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When Best Intentions Get Trashed

Bali's Capital City Trash Collection Fails to Meet Recycling Targets Due to a Lack of Equipment.

(5/21/2011) Efforts to separate organic and non-organic trash by the Denpasar Department of Public Hygiene and Parks (DKP) are proving futile, according to NusaBali. Apparently, when piles of carefully segregated organic and non-organic trash are picked up by the City's garbage trucks, workers merely toss the separated refuse into common piles in the back of the garbage trucks.

I Ketut Suwandhi, the former vice-chairman of the Denpasar House of Representatives (DPRD-Denpasar), said, "so the program of dividing organic and non-organic waste is not being maximized because the moment the trash is picked up, the sanitary workers merely remix them again."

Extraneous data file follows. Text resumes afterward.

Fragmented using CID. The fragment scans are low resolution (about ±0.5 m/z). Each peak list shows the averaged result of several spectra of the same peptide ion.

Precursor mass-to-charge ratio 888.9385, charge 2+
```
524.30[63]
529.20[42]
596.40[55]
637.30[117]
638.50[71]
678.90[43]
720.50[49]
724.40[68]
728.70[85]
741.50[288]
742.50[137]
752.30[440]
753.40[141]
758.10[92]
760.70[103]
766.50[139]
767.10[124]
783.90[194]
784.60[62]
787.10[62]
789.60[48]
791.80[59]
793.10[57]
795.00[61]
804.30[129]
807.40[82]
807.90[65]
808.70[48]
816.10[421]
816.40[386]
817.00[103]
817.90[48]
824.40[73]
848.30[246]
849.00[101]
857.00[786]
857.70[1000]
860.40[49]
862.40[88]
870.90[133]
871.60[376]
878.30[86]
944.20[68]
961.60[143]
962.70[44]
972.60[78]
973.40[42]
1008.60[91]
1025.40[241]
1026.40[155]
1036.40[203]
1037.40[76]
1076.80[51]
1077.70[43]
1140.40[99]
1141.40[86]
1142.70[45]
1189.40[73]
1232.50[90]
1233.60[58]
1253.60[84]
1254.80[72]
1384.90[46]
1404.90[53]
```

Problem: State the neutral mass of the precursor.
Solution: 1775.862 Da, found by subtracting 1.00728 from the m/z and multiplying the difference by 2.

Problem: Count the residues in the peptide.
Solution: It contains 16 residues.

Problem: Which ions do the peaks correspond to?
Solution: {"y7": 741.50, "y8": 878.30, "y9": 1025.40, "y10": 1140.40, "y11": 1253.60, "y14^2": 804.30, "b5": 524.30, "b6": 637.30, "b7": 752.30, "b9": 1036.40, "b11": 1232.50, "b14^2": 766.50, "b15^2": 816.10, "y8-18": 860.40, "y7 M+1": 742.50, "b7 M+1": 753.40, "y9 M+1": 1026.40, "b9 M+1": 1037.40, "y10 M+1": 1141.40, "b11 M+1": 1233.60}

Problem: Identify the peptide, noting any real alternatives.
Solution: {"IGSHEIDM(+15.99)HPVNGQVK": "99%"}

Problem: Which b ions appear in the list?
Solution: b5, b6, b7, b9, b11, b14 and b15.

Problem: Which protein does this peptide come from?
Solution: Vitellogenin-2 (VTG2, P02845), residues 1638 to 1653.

This lack of follow-through makes a mockery of the organic and non-organic trash bins installed at the Puputan field, the Denpasar municipal offices and other locations. This situation is the result of inadequate facilities on the garbage trucks used by the City. Added Suwandhi, "actually, the armada (of trucks) is adequate, but the supporting facilities are inadequate."

When the head of the garbage collection division, Anom Sayoga, was contacted by telephone he admitted that no separate armada of trucks exists for organic and non-organic trash. "But this is our plan for the future," Sayoga added.

At the present time there are 1,400 employees in the city's trash and cleaning service comprised of street sweepers, trash collectors, lighting officers and gardeners.

Denpasar's armada of functioning garbage trucks stands at 35 units out of a total fleet of 45 trucks. Sayoga said the ideal number of operating garbage trucks for Denpasar would be 76 units.

In a related area of public sanitation, Suwandhi called for a critical review of those assigned to street sweeping. "We don't need so many (people), what's important is that they must be effective in their work."